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The Right Tools for a Digital Degree

Students can find programs, services, and autonomous learning offers, as well as tips and tricks for their use on the Studytools blog

Recording a podcast instead of writing a term paper or holding a video presentation instead of doing it in person – the corona pandemic has made sure that new digital formats are being implemented in seminar. But how do students get a hold of the required software in order to record and edit a podcast without spending a fortune for example? Martina Salm and Justus Holzberger from the Center for Multimedia in Teaching (ZMML) have addressed exactly this problem and created the Studytools blog. Everyone, especially students, can find programs, services, and autonomous learning offers for different purposes on the blog. They are free of charge and tips and tricks for implementation are also available.

“So far, we have around 40 blog entries that each present one tool. These include different services and programs, for example for literature management, document creation, photo editing, and even DJ software to mix music and radio shows,” explains Martina Salm. On the blog, mainly students but also teachers can find articles on applications that are both hosted by the University of Bremen, such as the video conference tool BigBlueButton, as well as external, non-university programs.

On Trial

It is especially the non-university applications that the student assistant Justus Holzberger tests comprehensively. “I watch tutorials about each software, try it out myself, and read reviews so that I am able to not only explain the application’s functions but also show possible pitfalls,” explains the student of sociology. The criteria for software or a service to become accepted for Studytools: The tool must be free-of-charge, must run on all operating systems, and must have proved itself over several years. “It is then possible for us to make reference to forums and guidebooks if there are problems – help you to help yourself basically,” tells us Justus Holzberger. The software also needs to be freely accessible – thus, the program must be continually accessible for everyone and not become accessible in return for payment suddenly.

Justus Holzberger
Justus Holzberger is a student assistant at the ZMML and is responsible for the Studytools blog. Since his time at school, the sociology student has been interested in the topic of data protection.
© Privat

Another important factor, which is also significant for Justus Holzberger on a private level: The software or service must be transparent and must handle user data responsibly. Since his time at school, the student has been privately interested in data protection: “There are so many good alternatives to the usual applications, which handle our data with care. That is something that many people do not know. That is why the blog is a project so close to my heart.” The ZMML also makes the blog entries available as so-called “open educational resources.” This means that it is also educational material that can be used for free and may be distributed.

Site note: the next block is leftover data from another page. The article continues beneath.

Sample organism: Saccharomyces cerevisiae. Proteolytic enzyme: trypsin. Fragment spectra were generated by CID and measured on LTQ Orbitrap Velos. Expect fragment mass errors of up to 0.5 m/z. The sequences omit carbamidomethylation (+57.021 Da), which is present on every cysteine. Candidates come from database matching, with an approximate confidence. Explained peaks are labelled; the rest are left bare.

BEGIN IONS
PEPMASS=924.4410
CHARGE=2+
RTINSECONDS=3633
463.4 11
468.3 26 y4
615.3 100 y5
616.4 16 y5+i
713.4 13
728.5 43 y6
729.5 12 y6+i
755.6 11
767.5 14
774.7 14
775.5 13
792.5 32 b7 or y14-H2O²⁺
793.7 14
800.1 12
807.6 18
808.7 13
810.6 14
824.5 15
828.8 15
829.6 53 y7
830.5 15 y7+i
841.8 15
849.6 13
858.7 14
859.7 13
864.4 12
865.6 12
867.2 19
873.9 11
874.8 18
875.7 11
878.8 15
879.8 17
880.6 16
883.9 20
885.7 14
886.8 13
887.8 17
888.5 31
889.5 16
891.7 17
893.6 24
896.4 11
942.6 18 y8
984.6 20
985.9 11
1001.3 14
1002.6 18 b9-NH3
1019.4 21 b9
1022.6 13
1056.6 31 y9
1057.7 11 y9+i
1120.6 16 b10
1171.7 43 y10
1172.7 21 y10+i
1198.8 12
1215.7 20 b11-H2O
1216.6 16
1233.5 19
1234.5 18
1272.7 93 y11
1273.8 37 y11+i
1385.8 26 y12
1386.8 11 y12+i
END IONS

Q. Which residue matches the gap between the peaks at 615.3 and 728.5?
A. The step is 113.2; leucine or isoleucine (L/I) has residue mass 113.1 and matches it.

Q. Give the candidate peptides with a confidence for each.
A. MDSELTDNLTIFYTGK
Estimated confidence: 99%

Constant Further Development

Alongside software and services, free-of-charge autonomous learning offers, such as writing workshops, are presented on the website as well as a list of learning spaces on campus. And Martina Salm and Justus Holzberger are not done just yet. “In my head I’ve got such a long list of what we still want to test and then offer,” says the student. “Additionally, we’d like to explain more cross connections and workflows with regard to each of the programs – so which software compliments each other in order to simplify work processes.” Another item on the long to-do list for the blog: At some point, data-protection-conform alternatives for mobile applications are to be presented. “That will be particularly difficult, as our smartphones know a lot about us per se,” explains Justus Holzberger.

Martina Salm
Martina Salm is a ZMML staff member and established Studytools. Together with Justus Holzberger, she is working on the further development of the blog and is happy to receive feedback.
© Universität Bremen / ZMML

Even if the ZMML has enough ideas for the blog at the moment, they’re happy to receive feedback explains Martina Salm: “We like to hear what is currently important to the students and teaching staff, what tools are they missing for their studies and classes. We want to address their needs as best as is possible.”

More Information

ZMML Studytool blog here.

An introduction of the blog as a video can be found here (in German only)

The ZMML is happy to receive your comments and wishes via email to studytools@elearning.uni-bremen.de. Blog entries regarding programs, services, and autonomous learning offers can also be submitted or be written in cooperation with the ZMML.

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